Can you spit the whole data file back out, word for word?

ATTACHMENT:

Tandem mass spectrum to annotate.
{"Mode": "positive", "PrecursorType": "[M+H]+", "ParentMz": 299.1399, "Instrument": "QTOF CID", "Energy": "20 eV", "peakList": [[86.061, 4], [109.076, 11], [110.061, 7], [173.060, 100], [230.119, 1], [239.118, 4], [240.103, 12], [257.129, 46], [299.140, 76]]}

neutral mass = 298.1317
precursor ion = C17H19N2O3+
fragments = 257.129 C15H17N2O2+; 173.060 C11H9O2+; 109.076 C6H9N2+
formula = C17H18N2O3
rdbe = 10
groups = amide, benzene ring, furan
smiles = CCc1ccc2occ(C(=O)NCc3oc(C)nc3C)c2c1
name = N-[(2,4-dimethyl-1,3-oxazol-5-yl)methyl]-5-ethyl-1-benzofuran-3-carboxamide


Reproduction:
Tandem mass spectrum to annotate.
{"Mode": "positive", "PrecursorType": "[M+H]+", "ParentMz": 299.1399, "Instrument": "QTOF CID", "Energy": "20 eV", "peakList": [[86.061, 4], [109.076, 11], [110.061, 7], [173.060, 100], [230.119, 1], [239.118, 4], [240.103, 12], [257.129, 46], [299.140, 76]]}

neutral mass = 298.1317
precursor ion = C17H19N2O3+
fragments = 257.129 C15H17N2O2+; 173.060 C11H9O2+; 109.076 C6H9N2+
formula = C17H18N2O3
rdbe = 10
groups = amide, benzene ring, furan
smiles = CCc1ccc2occ(C(=O)NCc3oc(C)nc3C)c2c1
name = N-[(2,4-dimethyl-1,3-oxazol-5-yl)methyl]-5-ethyl-1-benzofuran-3-carboxamide